I also know that titles aren’t everything. Several people I know are much smarter than me learning from the school of hard knocks or lessons from in the trenches. I’ll be the first to argue that my classroom smarts doesn’t always help me “in the streets.” I embody the absentminded professor stereotype in many areas of life. Many will make a better living and a happier life taking paths that don’t necessarily lead to titles, certifications, or initials. So a Dr. isn’t everything, but it is something and it was the right challenge for me. Whether it’s initials or just more digits in your bank account, I’ll honor what you have earned.

What bothers me most about how this writer treated Dr. Biden is the tone and the underlying sexism of it all. As if being First Lady should make anything else she does or has done take a back seat. As if prioritizing her work as a highly educated educator is sort of laughable. As if the title conferred by marriage is the one she should favor over the one she earned for thinking, writing, and persisting. How many times have I gotten mail directed to Dr. and Mrs. instead of Mr. and Dr. or even Dr. and Mr.? Why does doctoring default to men? Why should women minimize what they earned when it takes nothing from anyone else? Sometimes I even minimize what I have earned myself, if I let the opinions of others invade my mind and erode my confidence.

When I taught at UGA, my students called me Beth. It was a personal choice and I had my reasons. These days, if someone calls me Mrs. Friese at work, I don’t correct them but my bosses often will if they hear it. Although my interests have taken me elsewhere, all this has revived my thinking about that title, what it means, and what it’s worth. Some might say I don’t use my doctorate, but in many ways I use it daily. I think. I write. I argue. I reason. I plan. I observe. I analyze. Every. Single. Day.

So yes, you may call me doctor. If you don’t, it doesn’t change who I am or what I’ve earned. In the mean time, I won’t waste energy worrying about what you think of me or my title. I’ve got too much to plan and DO to fret over small-minded guys.

mental health, Uncategorized

Gift of Words

I’ve mentioned the challenges of working in an elementary school during this time of COVID. Telling the kids to spread out. Masks all the time. So. Much. Sanitizer. Constant changes. One of the reasons I wanted to work in an elementary school is honestly because it seemed playful and fun. That hasn’t always proven true, and this fall has been even less fun than usual.

In typical years, the time between Thanksgiving and Winter break at an elementary school is equal parts festive and frantic. We have 15 days to cram in two month’s worth of learning and celebrating. The schools I’ve been in go all out with decorations, which means trees, menorahs, stockings, and so on. It’s also the wrapup of the first half of the year, so we pile tons of tests in there just to add to the excitement (and panic).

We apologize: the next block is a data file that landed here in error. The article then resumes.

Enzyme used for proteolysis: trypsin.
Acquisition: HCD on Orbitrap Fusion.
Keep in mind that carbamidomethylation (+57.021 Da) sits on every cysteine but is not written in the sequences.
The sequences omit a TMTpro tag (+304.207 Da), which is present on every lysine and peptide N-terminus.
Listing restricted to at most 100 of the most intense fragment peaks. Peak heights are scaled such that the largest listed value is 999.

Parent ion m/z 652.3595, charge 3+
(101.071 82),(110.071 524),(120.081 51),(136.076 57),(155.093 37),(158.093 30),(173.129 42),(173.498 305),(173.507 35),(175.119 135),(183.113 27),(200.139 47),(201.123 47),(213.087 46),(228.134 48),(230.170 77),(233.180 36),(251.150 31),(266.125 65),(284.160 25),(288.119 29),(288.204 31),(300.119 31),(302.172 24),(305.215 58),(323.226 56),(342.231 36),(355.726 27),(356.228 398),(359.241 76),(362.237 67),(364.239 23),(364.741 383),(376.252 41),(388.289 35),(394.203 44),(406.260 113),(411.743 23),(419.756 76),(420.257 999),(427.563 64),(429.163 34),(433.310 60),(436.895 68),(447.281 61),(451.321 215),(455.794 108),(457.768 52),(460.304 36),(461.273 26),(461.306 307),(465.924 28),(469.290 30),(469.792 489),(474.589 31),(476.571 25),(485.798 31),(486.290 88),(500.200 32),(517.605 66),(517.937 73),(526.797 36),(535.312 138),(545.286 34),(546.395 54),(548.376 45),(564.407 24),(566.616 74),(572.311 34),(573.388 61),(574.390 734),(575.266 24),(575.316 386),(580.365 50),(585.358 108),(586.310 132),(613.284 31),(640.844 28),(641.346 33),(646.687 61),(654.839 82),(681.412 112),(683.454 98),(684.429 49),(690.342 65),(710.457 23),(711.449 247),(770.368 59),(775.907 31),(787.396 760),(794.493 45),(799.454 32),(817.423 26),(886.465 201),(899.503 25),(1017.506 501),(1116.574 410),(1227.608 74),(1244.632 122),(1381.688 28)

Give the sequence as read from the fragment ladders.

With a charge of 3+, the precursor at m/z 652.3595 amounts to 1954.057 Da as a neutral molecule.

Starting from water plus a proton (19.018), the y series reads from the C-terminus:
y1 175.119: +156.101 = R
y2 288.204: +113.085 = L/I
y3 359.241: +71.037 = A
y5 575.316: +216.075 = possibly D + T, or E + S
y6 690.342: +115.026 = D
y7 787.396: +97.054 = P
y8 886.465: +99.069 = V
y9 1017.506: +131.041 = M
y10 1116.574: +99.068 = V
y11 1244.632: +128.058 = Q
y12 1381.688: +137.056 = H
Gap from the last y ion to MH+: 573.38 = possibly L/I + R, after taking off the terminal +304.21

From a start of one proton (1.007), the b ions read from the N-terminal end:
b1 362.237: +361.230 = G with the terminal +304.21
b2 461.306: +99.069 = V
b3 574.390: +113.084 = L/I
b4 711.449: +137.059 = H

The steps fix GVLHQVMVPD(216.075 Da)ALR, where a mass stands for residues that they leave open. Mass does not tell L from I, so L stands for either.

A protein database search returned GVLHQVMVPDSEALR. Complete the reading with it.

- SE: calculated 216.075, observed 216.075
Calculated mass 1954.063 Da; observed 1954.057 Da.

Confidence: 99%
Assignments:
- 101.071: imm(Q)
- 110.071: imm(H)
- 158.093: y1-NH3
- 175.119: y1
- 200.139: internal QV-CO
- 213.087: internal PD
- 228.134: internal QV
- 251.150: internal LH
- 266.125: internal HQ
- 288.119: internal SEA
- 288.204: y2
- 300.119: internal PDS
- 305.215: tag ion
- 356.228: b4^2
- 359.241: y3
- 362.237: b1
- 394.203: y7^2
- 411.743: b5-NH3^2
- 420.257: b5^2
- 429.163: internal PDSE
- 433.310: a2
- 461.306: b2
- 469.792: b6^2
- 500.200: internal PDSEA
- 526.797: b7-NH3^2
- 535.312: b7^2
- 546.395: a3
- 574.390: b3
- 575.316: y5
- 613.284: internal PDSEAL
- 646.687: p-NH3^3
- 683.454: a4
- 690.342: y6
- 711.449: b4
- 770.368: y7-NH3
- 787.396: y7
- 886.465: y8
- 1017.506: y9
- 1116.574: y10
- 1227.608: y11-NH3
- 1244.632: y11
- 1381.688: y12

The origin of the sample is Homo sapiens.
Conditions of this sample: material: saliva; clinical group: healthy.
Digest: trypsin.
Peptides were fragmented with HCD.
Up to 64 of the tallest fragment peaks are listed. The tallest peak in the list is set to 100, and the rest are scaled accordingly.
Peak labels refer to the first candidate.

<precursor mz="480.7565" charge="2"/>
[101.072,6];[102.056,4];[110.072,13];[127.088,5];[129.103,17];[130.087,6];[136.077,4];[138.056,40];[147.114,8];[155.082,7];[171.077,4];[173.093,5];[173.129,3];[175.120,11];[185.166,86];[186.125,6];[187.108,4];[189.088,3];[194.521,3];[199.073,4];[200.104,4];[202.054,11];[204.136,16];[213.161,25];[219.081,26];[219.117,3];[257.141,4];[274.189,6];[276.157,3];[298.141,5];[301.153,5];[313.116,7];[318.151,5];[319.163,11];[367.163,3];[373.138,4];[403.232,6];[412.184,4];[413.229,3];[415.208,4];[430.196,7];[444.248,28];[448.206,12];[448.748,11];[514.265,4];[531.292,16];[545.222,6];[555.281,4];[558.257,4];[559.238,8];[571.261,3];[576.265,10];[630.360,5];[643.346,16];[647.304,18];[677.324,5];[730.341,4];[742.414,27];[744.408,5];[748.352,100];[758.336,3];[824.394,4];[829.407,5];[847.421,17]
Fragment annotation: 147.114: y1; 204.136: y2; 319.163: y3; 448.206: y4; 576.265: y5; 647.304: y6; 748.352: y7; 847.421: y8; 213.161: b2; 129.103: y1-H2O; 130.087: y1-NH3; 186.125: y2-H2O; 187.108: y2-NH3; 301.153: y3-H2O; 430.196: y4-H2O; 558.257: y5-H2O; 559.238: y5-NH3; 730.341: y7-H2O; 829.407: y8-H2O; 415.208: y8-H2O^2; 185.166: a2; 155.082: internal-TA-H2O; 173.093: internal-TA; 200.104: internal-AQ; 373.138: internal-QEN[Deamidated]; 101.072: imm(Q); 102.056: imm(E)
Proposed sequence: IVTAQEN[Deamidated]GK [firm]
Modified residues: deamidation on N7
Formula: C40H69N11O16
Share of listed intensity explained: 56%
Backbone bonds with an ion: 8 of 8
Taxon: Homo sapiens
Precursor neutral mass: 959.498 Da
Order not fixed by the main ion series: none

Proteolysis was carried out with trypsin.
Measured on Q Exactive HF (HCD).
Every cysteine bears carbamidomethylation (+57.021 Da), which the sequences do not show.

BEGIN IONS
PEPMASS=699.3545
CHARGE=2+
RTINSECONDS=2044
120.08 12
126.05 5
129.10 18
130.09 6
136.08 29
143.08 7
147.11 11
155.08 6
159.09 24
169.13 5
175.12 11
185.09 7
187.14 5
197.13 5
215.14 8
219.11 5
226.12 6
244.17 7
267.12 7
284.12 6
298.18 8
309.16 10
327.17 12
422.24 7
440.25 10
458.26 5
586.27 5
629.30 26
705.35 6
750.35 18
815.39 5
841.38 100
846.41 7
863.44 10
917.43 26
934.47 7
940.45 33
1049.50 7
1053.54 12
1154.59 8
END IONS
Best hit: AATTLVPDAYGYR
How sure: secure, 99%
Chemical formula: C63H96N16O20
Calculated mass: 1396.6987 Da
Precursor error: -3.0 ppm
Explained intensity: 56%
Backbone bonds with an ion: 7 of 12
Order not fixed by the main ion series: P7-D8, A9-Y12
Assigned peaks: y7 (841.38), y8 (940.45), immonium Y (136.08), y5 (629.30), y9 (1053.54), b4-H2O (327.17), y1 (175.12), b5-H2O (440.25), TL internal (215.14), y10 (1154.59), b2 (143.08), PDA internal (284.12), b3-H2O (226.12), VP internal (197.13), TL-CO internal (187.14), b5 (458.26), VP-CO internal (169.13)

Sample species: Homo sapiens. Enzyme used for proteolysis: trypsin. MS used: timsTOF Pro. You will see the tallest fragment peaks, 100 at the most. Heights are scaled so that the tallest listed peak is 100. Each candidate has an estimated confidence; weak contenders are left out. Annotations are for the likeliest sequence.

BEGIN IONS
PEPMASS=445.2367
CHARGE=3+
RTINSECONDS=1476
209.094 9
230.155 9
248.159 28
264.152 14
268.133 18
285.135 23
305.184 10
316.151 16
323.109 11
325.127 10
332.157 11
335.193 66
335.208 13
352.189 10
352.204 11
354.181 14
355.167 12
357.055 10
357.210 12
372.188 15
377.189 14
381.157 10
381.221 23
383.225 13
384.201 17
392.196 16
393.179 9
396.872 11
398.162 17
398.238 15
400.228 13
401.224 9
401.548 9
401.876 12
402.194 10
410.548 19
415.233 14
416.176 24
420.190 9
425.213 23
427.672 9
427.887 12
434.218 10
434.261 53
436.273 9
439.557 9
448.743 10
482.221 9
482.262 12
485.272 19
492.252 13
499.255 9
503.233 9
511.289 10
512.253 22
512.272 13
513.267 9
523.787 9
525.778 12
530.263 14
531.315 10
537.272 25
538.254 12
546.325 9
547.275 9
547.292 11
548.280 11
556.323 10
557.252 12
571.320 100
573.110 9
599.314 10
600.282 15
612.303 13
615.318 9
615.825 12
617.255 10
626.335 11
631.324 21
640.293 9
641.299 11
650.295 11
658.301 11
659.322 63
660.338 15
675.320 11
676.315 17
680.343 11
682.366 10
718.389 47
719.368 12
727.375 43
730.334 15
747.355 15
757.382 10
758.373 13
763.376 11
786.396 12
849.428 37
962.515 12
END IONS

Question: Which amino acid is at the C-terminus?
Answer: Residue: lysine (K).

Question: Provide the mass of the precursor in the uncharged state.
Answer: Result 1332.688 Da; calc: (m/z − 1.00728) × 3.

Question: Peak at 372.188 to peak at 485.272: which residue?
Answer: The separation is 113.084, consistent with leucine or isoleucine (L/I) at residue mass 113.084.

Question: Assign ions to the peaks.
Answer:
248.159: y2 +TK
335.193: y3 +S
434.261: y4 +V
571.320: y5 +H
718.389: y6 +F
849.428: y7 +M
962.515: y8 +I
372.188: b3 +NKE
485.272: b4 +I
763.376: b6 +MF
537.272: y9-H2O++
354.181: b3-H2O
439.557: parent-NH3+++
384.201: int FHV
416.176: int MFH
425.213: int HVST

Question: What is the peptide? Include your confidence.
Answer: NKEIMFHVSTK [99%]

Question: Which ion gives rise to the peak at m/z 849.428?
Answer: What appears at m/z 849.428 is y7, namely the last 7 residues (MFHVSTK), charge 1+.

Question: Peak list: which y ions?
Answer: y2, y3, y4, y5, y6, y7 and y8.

This year was different. Widespread testing is postponed or canceled for the most part in elementary schools where I live. And when I got back from Thanksgiving break there were no trees going up, no stockings… maybe just a handful of stars and tinsel in the hallways. The lights and energy of the holidays are usually palpable when you walk through the front door. This year no one would have known it was December.

My job has changed so I am not telling stories to kids anymore right now, so no Hanukkah or Kwanzaa or Christmas tales. Last year I made a tree out of ancient textbooks. I also have a little sliver tree with international ornaments. The kids love these touches. This year I didn’t find time with all my other shifting responsibilities.

Every year has also brought a dress up countdown for teachers, 12 Days of Christmas style. We all wear red one day, silver the next, silly socks on Tuesday, crazy hats Thursday. I wore my tacky Christmas sweater on the right day and I was the only one who did! Most of us are so tired and beat up we are just lucky to be dressed and physically present. December, such a special, silly time of celebration and connection, was just more show-up-and-get-it-done days.

The twelve days also bring treats at times. Hot cocoa after school. Cookies in the mailroom. Pancakes from the local breakfast place. I generally skip all that since too much sugar makes me sleepy. But one morning, when I returned from my morning outdoor duty all dressed up in my tacky garb, a piece of paper caught my eye. It was a paper, to me, thanking me for my gift of flexibility. A quote from Picasso about finding your purpose and sharing it. A short explanation of how I have adapted to every role and challenge this year. An appreciation.

It was a simple thing. A word. An acknowledgement. A recognition that in this crazy time, I have played my role as best I can. And what I do matters. Then I noticed that every teacher’s door in the school had a similar paper.

I made excuses the rest of the day to walk around the building, dropping off items or doing other errands. But what I really wanted to do was see other colleague’s notes – what gifts did our administration identify in them? Kindheartedness. Generosity. Passion. Good humor. Creativity. I nodded my head at each one. Maybe not what I would have said is most important about that person, but each one still rang true. Some of them made me laugh since they were gifts I often struggle with. Efficiency. Patience. Productivity. Focus. Again I nodded, but understood why those weren’t top of mind for me.